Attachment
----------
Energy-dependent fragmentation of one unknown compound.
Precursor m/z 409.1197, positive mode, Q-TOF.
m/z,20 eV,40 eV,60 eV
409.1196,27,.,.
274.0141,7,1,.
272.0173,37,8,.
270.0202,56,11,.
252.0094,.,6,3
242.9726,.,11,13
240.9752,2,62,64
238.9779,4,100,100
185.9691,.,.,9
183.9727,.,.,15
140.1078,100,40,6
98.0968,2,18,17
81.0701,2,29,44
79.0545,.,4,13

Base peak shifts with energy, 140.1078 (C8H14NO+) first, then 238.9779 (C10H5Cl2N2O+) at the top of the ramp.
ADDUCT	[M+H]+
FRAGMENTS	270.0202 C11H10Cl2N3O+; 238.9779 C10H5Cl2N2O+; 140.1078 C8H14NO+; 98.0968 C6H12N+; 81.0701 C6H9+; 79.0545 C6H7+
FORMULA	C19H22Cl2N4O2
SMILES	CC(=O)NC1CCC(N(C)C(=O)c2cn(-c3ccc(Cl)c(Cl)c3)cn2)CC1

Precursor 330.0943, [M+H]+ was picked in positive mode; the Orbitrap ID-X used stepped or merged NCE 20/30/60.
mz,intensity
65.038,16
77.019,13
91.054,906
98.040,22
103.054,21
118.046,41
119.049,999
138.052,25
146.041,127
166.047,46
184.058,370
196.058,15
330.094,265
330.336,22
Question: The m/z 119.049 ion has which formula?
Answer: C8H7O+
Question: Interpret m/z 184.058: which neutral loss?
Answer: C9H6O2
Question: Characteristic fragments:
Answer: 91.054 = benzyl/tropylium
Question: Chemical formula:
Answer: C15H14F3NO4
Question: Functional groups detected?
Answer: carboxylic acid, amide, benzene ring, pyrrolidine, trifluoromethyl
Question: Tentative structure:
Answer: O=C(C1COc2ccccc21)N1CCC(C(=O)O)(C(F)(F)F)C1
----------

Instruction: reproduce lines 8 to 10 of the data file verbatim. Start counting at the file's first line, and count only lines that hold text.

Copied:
252.0094,.,6,3
242.9726,.,11,13
240.9752,2,62,64